While it might seem obvious to keep alcohol and drugs out of reach from pets, Dr Fawcett said it was possible they could ingest either substance by licking it from their coat.
“Alcohol and recreational drugs are dangerous to companion animals and they should never be exposed to these substances. If you suspect that your pet has been exposed to alcohol or drugs, take them to your local or emergency veterinarian immediately,” Dr Fawcett said.
More people, changes in routine and an increase in loud conversations or music as well as fireworks, can be very stressful for some dogs and cats.
Dr Fawcett said owners should never force pets to be social if they are not in the mood, and always allow them a quiet escape where they can withdraw from social activities if they choose.
Some pets might be better off staying home if owners are going to someone else’s home, or even being kept elsewhere if many people are going to be at their home over Christmas.
“Pets with phobias of loud noises or fireworks may benefit from medication, but it needs to be given pre-emptively – see your vet if you suspect your pet suffers from anxiety,” Dr Fawcett said.
Travelling with pets
Owners setting off on long journeys in the car over the holidays might like to consult a vet if their animal is prone to motion sickness, but this should be organised well in advance, Dr Fawcett said.
They were also encouraged not to feed their pets a big meal immediately before travel, and to make sure their tick prevention is up to date.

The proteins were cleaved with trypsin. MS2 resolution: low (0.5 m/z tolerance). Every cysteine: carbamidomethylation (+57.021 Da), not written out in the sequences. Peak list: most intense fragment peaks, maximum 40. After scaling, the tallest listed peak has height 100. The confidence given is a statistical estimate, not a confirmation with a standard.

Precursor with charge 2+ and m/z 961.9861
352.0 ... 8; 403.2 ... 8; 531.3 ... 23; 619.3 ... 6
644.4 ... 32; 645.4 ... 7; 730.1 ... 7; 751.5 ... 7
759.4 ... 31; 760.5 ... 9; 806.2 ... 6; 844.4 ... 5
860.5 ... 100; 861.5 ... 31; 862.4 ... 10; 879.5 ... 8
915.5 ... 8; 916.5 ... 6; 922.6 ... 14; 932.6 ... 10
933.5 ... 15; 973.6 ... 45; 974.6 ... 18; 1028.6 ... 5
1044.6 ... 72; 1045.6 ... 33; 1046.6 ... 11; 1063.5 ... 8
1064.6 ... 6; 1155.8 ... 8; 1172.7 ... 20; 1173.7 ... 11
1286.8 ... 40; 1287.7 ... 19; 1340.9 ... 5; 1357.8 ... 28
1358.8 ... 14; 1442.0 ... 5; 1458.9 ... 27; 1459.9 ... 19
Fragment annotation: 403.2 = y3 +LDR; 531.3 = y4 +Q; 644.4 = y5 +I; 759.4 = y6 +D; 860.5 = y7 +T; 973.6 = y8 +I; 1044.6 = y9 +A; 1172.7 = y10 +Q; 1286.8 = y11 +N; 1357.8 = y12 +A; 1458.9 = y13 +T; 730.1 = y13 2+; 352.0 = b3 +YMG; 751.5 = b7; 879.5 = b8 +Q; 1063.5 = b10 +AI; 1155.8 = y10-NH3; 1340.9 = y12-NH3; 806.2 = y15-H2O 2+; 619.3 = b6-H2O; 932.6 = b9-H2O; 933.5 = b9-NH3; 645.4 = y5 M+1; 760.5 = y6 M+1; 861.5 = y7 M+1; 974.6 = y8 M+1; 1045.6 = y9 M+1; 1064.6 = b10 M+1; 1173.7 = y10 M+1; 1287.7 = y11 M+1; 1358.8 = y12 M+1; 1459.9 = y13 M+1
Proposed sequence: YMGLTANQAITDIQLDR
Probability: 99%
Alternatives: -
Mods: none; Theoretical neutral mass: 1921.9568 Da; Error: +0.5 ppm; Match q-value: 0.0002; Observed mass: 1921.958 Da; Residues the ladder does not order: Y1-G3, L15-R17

Owners should be aware of what their closest 24 hour emergency vet will be at their holiday location, so they can be prepared if anything goes wrong.
The diet of pets should be kept consistent with what they regularly eat, with any changes capable of causing gastrointestinal upsets.
“Ensure that your contact details are up to date on the NSW Companion Animal Registry, or the relevant State or Territory Registry if travelling interstate with your pet,” Dr Fawcett said.
Australia is set for some extreme heat this summer which can prove fatal for dogs if they don’t have access to cool spaces and fresh water, according to Dr Fawcett.
She said all companion animals needed access to shade throughout the day, and should engage in exercise only during the cooler parts of the day.
“Don’t over-exert them. Dogs are not the best judges of when they need to slow down and can die from heat stress secondary to over-exertion,” Dr Fawcett said.
Brachycephalic breeds of dogs like pugs and bulldogs are at particular risk and should be kept indoors in a cool environment during extreme heat, she said.
She added owners should never leave animals unattended in motor vehicles, or on the back of cars, and they should avoid walking dogs on hot roads or footpaths due to a risk of burning the pads of their paws.
Dangers of smoke
Bushfires continue to burn across the country, posing risks to pets if they are continually exposed to smoke.
“Dogs need regular exercise, but during high smoke and smoke haze days keep this to a minimum. Aim for ‘clean air’ breaks,” Dr Fawcett said.
She encouraged owners to avoid exercising pets outdoors at the peak of any smoke incidents, and to be aware of any pets with pre-existing airway conditions or heart disease, given they are particularly vulnerable to the effects of smoke.
Birds in hutches or aviaries need to be kept well-ventilated, and their water supply needs to be regularly . changed as it can become contaminated with ash.
“Wash your pets more regularly, as the ash can stick to feathers and fur. If your pet is displaying signs of struggling with smoke, take then to the vet,” Dr Fawcett said.